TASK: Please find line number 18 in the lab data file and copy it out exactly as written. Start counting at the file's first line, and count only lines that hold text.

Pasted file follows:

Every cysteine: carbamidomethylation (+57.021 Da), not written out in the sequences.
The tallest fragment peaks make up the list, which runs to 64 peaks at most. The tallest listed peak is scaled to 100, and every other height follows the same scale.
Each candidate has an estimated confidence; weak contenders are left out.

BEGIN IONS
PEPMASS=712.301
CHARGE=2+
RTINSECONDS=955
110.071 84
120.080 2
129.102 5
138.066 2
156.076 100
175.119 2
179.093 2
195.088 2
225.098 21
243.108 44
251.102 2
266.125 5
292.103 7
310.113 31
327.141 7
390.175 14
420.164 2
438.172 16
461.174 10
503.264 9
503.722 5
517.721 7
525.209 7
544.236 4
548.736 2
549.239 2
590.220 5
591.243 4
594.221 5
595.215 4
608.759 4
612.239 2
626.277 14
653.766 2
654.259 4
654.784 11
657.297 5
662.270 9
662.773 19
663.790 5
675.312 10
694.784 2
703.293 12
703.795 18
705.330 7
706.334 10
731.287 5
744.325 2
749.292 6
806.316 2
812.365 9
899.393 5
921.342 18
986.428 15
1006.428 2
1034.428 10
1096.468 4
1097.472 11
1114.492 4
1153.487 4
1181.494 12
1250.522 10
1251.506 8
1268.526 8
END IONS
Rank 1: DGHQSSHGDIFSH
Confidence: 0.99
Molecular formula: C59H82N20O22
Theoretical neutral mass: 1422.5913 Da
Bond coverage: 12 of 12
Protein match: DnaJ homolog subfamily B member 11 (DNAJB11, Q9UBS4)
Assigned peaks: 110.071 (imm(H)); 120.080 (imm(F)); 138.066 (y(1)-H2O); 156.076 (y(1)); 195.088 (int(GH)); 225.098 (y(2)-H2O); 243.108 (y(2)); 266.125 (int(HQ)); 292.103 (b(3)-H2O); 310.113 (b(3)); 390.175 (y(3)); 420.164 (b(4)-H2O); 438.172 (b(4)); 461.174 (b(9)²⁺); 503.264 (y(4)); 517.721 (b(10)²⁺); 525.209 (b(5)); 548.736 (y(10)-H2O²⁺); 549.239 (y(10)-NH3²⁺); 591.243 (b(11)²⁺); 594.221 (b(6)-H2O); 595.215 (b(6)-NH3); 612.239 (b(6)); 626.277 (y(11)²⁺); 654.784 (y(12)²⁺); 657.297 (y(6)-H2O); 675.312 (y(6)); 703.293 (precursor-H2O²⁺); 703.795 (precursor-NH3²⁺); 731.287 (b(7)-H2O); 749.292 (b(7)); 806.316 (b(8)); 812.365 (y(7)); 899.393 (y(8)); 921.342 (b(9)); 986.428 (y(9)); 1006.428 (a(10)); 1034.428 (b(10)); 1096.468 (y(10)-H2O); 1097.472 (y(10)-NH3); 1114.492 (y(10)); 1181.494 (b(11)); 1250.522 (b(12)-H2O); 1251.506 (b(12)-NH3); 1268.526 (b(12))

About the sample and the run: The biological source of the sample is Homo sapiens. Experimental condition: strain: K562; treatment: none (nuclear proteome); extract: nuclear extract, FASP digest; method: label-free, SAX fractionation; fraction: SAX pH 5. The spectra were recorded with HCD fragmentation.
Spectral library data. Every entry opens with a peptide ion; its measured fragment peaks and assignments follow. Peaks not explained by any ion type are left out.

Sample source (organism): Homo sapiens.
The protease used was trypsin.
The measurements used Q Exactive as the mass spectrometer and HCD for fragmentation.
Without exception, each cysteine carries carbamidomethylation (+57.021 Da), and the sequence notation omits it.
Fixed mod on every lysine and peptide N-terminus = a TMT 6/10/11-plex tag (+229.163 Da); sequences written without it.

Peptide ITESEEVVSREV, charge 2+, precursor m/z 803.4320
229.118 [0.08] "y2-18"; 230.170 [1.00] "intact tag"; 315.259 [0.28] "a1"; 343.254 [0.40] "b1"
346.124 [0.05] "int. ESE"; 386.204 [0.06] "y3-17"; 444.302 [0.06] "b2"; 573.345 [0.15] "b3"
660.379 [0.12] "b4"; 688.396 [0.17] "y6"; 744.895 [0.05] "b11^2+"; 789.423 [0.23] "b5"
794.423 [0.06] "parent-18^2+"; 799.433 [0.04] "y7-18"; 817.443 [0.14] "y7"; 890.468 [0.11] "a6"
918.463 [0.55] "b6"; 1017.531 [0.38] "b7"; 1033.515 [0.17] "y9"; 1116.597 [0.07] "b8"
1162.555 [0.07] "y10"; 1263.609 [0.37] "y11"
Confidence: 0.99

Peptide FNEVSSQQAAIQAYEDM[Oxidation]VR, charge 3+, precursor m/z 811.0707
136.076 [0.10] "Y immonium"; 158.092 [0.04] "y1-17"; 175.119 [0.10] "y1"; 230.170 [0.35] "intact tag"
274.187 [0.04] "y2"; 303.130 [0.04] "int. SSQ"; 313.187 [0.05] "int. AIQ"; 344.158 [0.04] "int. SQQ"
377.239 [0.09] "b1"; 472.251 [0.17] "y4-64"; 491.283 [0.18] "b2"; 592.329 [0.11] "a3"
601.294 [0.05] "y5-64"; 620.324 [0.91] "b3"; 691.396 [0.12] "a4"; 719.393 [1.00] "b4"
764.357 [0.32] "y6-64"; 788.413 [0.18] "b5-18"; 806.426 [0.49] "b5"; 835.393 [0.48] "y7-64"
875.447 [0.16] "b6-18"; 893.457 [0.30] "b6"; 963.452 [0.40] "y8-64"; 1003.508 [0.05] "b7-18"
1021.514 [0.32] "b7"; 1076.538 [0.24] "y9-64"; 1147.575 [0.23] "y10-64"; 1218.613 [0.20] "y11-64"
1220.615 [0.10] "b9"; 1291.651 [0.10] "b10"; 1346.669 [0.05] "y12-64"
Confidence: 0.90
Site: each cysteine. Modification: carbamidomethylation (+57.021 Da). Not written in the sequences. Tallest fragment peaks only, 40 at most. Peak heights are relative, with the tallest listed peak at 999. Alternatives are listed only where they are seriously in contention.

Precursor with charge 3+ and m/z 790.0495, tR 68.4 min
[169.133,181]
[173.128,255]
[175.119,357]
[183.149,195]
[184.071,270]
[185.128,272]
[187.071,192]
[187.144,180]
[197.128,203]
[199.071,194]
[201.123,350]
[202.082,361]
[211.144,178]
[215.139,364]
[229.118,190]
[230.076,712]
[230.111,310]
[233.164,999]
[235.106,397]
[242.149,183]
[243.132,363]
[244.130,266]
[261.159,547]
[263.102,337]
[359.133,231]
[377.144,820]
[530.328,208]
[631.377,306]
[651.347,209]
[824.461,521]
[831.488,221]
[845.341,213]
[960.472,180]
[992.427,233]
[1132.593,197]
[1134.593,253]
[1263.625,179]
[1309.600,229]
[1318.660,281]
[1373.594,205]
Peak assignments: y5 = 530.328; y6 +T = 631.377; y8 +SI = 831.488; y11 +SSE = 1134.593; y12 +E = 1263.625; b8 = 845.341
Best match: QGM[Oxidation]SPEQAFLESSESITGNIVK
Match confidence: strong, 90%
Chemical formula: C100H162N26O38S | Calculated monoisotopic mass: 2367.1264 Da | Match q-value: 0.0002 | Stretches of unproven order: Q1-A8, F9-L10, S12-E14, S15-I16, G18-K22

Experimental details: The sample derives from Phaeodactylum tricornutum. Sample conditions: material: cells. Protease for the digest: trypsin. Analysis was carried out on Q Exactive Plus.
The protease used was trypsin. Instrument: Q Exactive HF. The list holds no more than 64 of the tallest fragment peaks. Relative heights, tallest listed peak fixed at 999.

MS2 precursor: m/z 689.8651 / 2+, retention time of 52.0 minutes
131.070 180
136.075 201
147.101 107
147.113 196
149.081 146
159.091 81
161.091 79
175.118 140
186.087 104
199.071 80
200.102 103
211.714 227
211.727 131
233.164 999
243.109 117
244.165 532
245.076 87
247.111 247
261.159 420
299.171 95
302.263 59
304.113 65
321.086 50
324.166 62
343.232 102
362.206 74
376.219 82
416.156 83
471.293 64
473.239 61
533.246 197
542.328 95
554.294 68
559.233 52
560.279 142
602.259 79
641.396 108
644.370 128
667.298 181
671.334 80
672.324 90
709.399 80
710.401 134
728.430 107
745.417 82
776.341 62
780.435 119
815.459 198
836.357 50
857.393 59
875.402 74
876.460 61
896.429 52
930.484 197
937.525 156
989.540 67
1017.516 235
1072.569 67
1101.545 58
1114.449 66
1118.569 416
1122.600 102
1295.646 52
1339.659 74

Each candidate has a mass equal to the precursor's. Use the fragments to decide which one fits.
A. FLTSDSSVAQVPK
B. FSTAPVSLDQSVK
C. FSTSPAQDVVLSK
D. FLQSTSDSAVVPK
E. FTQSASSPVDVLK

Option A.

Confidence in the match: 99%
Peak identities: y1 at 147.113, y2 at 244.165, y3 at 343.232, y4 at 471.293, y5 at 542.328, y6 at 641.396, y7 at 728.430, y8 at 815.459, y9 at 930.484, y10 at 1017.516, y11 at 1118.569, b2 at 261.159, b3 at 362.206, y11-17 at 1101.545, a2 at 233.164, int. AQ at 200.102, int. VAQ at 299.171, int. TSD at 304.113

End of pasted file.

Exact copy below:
251.102 2